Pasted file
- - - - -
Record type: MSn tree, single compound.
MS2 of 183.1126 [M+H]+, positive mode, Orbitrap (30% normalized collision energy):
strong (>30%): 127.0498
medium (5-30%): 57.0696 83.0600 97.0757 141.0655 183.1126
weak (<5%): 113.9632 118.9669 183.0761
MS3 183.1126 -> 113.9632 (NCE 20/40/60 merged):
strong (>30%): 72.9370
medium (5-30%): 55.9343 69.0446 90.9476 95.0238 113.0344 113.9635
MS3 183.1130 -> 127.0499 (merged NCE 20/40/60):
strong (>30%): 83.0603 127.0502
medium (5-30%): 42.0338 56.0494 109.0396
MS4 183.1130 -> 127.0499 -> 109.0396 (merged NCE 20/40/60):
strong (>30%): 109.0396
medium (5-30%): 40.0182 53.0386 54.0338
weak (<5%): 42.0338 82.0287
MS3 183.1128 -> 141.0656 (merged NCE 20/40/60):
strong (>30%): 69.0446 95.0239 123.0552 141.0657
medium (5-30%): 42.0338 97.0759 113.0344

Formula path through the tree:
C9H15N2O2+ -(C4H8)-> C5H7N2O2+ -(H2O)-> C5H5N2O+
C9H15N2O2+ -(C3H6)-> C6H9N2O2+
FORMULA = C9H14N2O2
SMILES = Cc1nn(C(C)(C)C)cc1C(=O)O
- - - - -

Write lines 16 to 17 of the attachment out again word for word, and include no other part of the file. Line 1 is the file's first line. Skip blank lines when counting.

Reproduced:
MS3 183.1128 -> 141.0656 (merged NCE 20/40/60):
strong (>30%): 69.0446 95.0239 123.0552 141.0657